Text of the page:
Accordingly, this paper proposes a new fault isolation methodology for the smart grid distribution system with the distributed distribution. It, by itself, determines accurately whether its protection zone is fault or not, identifies the fault zone and separates the fault zone through the exchange of fault information such as the current information, the voltage information with other protective devices using bi-directional communication capabilities on the smart grid distribution system. The heuristic rules are obtained from the structure and electrical characteristics determined according to the location of the fault and DG (Distributed Generation) when faults such as single-phase ground fault, phase-to-phase short fault and three-phase short fault occur on the smart grid distribution system with DG
2. Design of Smart Protective Device
A smart protective device is a heuristic rule-based solution that it, by-itself, can identify and isolate the fault zone by exchanging fault information with adjacent devices through two-way communication capability.
- 2.1 Heuristic rules
The heuristic rules (HRs) are obtained from the structure and electrical characteristics determined according to the location of the fault and DG when faults such as threephase short fault, phase-to-phase short fault and singlephase ground fault occur on the smart grid distribution system with DG
HR 1] If any smart protective device experience the fault current, its W X is equal to W R and its protection zone is dead end zone, its protection zone is fault zone. This rule can be applied when any fault occurs at downstream position from the DG and at dead end zone.
Here, W X is the direction of the measured current at selfposition of any smart protective device, W R is the direction of the current I T flowing from substation transformer of tree-structure feeder without DG. On the other hand, W T and W D , as shown in Figs. 1 - 2 , represent the direction of the fault current I T flowing from substation transformer and the direction of the fault current I D flowing from distributed generation when a fault occurs at the location f on the feeder with DG separately. And T represents a substation transformer (MTr), D the distributed generation, and bus B i,j the location of jth protective device of ith feeder. And the zone protected by the protective device on B 1,5 is dead-end zone.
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Case a fault occurs at downstream position of DG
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A case with DG at the end point of the feeder
HR 2] If any smart protective device experience the fault current, and all the downstream smart protective devices on its protection zone which is based on the direction of the fault current does not experience the fault current (more precisely, is less than the fault current threshold value, I SET ), its protection zone is fault zone.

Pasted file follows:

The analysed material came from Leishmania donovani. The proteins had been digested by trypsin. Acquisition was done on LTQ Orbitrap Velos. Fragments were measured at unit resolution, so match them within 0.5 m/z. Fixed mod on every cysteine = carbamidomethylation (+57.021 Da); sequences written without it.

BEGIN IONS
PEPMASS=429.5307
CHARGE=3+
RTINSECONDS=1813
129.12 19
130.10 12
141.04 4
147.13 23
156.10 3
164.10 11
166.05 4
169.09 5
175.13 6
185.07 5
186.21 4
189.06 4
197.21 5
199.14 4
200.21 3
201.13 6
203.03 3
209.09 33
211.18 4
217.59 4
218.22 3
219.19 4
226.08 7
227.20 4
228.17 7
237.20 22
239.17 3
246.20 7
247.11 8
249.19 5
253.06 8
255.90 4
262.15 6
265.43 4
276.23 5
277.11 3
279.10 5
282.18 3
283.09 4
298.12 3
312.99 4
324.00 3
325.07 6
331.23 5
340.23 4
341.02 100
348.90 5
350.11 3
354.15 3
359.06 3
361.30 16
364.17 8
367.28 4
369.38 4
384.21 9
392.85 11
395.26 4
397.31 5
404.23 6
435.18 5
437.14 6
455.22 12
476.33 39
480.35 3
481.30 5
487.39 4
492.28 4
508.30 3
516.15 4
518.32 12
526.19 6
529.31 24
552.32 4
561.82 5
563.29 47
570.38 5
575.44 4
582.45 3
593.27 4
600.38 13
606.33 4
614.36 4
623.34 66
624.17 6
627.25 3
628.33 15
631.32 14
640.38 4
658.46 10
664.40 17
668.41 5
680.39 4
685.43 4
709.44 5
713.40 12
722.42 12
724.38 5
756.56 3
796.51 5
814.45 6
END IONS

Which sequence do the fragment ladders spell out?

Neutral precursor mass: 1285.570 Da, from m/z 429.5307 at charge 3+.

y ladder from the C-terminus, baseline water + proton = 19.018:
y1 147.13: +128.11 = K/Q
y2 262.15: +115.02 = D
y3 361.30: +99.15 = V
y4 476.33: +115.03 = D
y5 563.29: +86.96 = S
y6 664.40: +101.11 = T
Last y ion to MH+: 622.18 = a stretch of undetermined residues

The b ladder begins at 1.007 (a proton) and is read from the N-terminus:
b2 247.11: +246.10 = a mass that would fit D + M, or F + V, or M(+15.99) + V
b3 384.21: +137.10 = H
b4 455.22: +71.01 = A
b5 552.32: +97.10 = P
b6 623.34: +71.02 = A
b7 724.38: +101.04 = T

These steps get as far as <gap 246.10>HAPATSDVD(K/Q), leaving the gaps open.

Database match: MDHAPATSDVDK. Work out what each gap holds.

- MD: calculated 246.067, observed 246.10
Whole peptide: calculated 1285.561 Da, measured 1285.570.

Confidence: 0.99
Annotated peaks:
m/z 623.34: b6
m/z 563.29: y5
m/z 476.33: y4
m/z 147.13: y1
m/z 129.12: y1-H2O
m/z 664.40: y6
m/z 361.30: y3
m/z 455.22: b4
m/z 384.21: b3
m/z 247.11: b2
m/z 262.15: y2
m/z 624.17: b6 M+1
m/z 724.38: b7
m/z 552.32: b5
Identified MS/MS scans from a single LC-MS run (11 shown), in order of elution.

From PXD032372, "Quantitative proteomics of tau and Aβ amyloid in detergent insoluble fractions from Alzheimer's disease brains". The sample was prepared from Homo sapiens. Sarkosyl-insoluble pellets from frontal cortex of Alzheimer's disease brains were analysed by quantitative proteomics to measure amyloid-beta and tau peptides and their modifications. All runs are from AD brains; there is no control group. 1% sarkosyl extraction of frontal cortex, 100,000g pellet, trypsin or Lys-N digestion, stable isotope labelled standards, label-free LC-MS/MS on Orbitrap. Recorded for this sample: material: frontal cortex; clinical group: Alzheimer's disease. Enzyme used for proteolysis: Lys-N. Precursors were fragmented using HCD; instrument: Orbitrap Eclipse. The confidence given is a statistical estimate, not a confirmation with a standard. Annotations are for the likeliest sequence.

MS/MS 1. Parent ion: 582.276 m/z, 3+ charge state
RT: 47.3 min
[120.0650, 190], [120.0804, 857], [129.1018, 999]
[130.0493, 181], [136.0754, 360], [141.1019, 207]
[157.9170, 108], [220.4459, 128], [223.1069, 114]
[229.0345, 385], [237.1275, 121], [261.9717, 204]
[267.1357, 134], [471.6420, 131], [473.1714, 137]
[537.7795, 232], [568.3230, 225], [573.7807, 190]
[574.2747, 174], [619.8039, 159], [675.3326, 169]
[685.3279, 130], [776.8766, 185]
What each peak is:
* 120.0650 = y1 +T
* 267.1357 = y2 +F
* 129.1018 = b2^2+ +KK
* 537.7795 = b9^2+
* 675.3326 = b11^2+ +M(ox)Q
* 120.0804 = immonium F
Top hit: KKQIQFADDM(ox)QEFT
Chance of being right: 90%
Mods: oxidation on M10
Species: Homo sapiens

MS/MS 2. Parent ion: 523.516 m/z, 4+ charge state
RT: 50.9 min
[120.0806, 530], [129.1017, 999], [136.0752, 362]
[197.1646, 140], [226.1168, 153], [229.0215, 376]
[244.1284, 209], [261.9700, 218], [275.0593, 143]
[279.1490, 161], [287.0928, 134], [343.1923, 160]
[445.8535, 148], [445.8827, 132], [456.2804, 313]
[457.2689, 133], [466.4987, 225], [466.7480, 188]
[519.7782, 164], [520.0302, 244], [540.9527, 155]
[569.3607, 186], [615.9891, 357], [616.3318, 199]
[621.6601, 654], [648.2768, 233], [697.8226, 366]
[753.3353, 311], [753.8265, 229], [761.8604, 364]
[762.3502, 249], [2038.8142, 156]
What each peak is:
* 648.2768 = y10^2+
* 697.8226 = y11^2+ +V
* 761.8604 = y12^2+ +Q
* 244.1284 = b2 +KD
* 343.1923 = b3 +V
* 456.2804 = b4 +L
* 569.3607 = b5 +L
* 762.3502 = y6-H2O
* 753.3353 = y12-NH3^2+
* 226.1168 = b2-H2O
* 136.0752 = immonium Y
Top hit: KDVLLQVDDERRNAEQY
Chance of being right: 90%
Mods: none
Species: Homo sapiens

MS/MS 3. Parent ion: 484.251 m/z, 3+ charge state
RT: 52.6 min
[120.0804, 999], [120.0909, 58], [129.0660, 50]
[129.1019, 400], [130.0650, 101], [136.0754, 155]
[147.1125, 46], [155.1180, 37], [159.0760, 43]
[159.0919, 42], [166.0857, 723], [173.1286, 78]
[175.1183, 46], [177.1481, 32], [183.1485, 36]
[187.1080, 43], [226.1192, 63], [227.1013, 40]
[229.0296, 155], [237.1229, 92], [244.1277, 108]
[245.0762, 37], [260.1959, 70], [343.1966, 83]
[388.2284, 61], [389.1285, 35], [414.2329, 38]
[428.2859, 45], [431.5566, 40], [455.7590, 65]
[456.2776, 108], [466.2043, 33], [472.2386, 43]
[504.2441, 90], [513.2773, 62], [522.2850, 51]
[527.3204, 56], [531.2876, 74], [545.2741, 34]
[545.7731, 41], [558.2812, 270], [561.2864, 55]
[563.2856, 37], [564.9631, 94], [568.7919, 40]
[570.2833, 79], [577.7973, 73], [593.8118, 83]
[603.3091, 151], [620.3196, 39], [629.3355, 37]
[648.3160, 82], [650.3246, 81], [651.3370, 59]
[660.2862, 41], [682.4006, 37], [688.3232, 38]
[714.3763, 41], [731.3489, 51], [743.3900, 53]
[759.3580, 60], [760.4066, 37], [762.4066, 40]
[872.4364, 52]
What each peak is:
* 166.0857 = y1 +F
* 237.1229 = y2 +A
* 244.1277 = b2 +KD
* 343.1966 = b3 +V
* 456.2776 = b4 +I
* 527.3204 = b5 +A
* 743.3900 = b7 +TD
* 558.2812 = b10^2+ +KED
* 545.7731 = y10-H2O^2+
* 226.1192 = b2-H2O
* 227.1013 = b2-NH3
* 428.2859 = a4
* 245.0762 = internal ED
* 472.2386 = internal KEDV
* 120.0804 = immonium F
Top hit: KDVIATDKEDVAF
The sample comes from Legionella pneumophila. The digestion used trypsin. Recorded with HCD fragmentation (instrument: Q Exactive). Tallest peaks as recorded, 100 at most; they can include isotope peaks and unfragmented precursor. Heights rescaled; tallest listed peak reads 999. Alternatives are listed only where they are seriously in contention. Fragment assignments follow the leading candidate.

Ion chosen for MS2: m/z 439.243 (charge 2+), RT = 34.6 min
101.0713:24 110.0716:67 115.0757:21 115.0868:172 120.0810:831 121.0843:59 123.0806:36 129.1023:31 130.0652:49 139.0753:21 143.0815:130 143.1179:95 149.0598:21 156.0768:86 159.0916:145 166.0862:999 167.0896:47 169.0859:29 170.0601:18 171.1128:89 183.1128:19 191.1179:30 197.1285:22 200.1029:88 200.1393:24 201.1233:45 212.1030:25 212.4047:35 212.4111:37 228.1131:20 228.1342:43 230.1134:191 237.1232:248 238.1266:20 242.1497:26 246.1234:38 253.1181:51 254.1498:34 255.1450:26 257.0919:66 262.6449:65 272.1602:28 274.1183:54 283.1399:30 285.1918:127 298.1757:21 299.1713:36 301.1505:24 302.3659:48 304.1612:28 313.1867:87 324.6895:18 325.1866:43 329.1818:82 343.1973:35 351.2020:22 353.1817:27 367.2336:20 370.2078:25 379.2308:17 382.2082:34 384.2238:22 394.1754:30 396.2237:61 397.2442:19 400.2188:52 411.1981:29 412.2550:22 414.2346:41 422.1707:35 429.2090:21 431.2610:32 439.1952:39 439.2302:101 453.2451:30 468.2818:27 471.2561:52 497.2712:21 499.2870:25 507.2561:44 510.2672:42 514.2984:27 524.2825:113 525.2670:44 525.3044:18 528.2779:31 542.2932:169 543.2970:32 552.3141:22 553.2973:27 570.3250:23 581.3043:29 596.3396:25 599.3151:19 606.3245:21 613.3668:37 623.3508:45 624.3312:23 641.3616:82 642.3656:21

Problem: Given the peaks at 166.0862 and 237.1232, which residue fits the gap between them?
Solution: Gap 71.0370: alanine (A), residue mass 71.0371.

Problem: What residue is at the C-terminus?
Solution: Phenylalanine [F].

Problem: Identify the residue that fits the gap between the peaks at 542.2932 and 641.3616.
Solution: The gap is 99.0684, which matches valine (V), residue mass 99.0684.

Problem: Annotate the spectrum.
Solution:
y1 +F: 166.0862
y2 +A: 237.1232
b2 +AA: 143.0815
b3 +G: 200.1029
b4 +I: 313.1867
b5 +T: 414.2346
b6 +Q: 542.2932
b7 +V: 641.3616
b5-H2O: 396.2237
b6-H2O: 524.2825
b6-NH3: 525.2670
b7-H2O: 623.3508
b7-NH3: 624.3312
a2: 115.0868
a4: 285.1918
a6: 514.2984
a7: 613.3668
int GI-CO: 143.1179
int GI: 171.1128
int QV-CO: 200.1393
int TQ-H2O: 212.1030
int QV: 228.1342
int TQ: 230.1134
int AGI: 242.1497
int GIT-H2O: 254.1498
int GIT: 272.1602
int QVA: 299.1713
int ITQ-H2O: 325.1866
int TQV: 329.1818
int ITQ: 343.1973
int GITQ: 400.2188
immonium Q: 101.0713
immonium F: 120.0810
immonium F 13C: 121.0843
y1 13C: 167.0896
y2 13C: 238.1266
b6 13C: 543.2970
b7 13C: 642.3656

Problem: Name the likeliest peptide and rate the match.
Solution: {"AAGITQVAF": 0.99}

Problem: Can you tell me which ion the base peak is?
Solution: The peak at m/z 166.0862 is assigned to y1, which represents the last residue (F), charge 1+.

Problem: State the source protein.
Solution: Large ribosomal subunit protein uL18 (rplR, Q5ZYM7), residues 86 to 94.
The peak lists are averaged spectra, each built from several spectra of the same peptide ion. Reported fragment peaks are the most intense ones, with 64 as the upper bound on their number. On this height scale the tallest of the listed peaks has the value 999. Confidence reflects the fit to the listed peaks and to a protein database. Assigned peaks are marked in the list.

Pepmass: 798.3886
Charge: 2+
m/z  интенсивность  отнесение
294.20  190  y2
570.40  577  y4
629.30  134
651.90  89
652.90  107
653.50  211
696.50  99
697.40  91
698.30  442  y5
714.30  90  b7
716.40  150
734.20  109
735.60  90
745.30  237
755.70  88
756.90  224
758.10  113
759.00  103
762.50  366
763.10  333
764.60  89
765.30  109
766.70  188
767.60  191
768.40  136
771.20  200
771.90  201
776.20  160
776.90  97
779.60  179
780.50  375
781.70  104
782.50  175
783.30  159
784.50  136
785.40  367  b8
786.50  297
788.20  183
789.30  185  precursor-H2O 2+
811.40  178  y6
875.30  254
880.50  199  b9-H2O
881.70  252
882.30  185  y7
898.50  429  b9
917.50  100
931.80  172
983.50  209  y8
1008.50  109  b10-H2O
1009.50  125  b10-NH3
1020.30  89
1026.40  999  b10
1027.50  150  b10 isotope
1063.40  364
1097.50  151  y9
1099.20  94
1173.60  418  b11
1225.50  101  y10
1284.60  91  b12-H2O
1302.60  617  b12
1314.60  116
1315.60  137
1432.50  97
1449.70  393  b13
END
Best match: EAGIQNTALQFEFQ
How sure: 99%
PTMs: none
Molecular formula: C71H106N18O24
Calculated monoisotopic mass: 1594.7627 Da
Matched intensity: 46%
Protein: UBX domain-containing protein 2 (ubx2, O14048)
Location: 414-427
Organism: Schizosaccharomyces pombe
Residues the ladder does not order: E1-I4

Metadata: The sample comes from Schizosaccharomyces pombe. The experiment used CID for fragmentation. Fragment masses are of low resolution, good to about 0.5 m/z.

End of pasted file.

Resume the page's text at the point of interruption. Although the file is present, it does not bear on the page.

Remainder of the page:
This rule can be applied when single-line ground fault in which only one-side end of broken conductor is grounded occurs on tree or loop structure feeder. Fig. 1 shows when the fault occurs on tree structure feeder. As shown in Fig. 1 , when any fault occurs at downstream position from the DG, i.e., when any fault occurs at the position f on the zone surrounded by the protective devices S p and S q , the protective device S p experiences the fault current.
However, the downstream smart protective device S q of its protection zone {S p , S q } does not experience the fault current. Keep in mind that in the case of a short fault between two phases or a ground fault with ground resister, the current and voltage measured by S q does not necessarily become zero.
Fig. 2 shows when the fault occurs on loop structure feeder. As shown in Fig. 2 , when any fault occurs at downstream position from the DG, i.e., when any fault occurs at the position f on the zone surrounded by the smart protective devices S p and S q , one of S p and S q can experience the fault current. Accordingly, Each of S p and S q must identify whether its protection zone is fault zone or not separately. If up-side end of broken conductor is grounded, the upstream smart protective device S p of its protection zone {S p , S q } does not experience the fault current, On the other hand, if down-side end of broken conductor is grounded, the downstream smart protective device S q does not experience the fault current.